“If the only thing people learned was not to be afraid of their experience, that alone would change the world”
— Sydney Banks
Chris | A Letter of Hope
Never, I mean never stop believing… You, I, Us, we ARE better than what we are, you never have to go back. It doesn’t matter if you’ve been clean for 7 days or 7 years. You are worth it. You are the creator of your own thoughts, your future is and will be bright, just make a choice, just decide to be great. You are great, I believe in you, millions in the world believe in you. Life is beautiful, no matter the ups and downs we experience, life is worth it, you’re worth it, remember a thought is just a thought. I’m writing this for you just as much as for myself. Courage, strength, wisdom, awareness, love, compassion, all these things are inside you. It’s time, open your hearts, open your eyes, believe. Don’t let fears consume you, they are illusions self-created, you’re better than that. Pain is temporary, allow yourself to move past it, you’ve lived it already, feel it, embrace it, put it aside, and follow your dreams. Just believe, believe in yourselves, you’re worth more. Don’t be afraid to fail we all fail, but use it. Use it as the fire that you have inside you to overcome it all. Why can’t you be the best at whatever it is you want to do or be, why? Pick yourselves up, like get up, stay up, and don’t ever give up. It’s time to show everyone just how great we are. Never stop believing. I CAN, I WILL, I MUST! Love you all!
I drank, I drank some more, I got drunk and blacked out, over and over, again and again. I couldn’t stop the insanity, quitting everyday but doing it all over again. I was hopeless and full of guilt, shame, and remorse. When I came to Webster Place, I was scared and full of fear. I arrived a broken woman. Webster Place taught me that there was a solution to my insanity. I began my journey in recovery. Despite myself I slowly began to learn about me and my allergy to alcohol. I was safe and I belonged. That was enough in the beginning. I listened, I shared, and I grew. I made friends who understood me even when I didn’t understand myself. Webster Place gave me a good, strong foundation to work upon. When the time came for me to leave I was once again filled with fear. How would I continue this journey on the outside? I did what I was told…go to meetings, get a sponsor, join a group, work on my conscious contact with my Higher Power, and give back what has been so freely given. Sobriety has been and continues to be amazing. It’s not easy but it truly is simple. Work my program, do Gods will, change my thinking from negative to positive, love and be kind. I don’t maintain this all the time, I am not perfect, but when life gets unmanageable I recognize I am not doing my program. I get back to doing Gods will not mine. I have peace and serenity, I am happy, joyous, and free. I wouldn’t trade my worst day of sobriety for my best day drunk. I am grateful for Webster Place starting me on this journey. I am grateful for my Higher Power and a simple program that keeps me sober, one day at a time.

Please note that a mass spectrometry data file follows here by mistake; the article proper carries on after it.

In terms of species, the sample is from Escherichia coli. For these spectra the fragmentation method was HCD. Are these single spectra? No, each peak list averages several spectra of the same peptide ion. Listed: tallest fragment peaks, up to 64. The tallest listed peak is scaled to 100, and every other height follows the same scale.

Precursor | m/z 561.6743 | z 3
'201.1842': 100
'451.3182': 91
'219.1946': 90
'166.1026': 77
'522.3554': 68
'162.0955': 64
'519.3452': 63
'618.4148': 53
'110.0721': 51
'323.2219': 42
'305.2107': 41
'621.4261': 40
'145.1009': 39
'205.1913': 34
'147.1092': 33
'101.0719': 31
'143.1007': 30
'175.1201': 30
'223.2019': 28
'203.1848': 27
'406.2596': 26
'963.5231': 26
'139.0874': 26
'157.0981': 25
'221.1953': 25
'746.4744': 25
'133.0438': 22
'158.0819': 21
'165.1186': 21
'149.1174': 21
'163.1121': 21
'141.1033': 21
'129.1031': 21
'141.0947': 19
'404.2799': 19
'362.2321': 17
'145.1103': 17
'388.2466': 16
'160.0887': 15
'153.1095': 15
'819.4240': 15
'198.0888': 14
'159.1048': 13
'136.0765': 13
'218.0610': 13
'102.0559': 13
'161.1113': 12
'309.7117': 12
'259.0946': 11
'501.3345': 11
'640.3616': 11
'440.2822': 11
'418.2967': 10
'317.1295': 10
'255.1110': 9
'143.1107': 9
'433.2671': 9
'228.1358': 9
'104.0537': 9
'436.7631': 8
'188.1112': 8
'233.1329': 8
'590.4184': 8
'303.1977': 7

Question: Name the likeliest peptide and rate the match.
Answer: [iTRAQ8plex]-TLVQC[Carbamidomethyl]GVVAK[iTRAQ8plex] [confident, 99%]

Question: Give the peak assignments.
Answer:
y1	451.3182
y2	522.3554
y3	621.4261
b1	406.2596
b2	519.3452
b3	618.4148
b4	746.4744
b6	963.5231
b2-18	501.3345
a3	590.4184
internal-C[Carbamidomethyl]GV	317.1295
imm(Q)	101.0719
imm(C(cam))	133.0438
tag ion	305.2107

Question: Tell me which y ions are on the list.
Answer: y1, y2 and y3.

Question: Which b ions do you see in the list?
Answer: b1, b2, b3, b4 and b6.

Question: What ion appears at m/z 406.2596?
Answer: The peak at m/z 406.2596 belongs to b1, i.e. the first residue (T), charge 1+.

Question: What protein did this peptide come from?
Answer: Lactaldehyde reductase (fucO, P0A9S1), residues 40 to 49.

I want to take this opportunity to thank the donors, Farnum staff, and the Board of Directors for allowing me this second chance at life. Without your financial assistance, they would have just locked me up. Instead, I have the chance to find a way to combat my addiction and learn why I have these thoughts and impulses to use drugs, now I am gaining the knowledge to fight back and begin my life anew. I would like to thank Chris, Danielle, and Tony for showing me that I have all the mental tools I need inside me to live a sober life.
I came to Webster Place in February of 2010. I was immediately greeted by friendly staff and residents. I found people I could connect with and relate on a level I hadn’t really experienced before. It all served to better myself and my recovery. I felt at home at Webster Place and still do when I go back to visit. The staff are all in recovery with multiple years of sobriety. Whenever I was having problems and went to one of them, they knew exactly what I was talking about. Webster Place was the fourth and, by far, the best recovery center I’d ever been too. Before that, I struggled with alcoholism and drug addiction for a long time and figured myself to be completely hopeless. After spending three months as a resident and another six months in the senior advocate program, I was able to understand my addiction and learn how to recover from it. Since then, I’ve been sober for two and a half years and live a full and happy life. I still keep in touch with Webster Place and the residents so that I might be able to pass on this gift that was given to me.
As I write this letter, I have been sober for more than two years. I am a free and happy man. I no longer suffer from the obsessive thoughts and behaviors of active addiction. My life is more wonderful than I ever could have imagined and it all began with a small amount of willingness when I walked through the doors at Webster Place.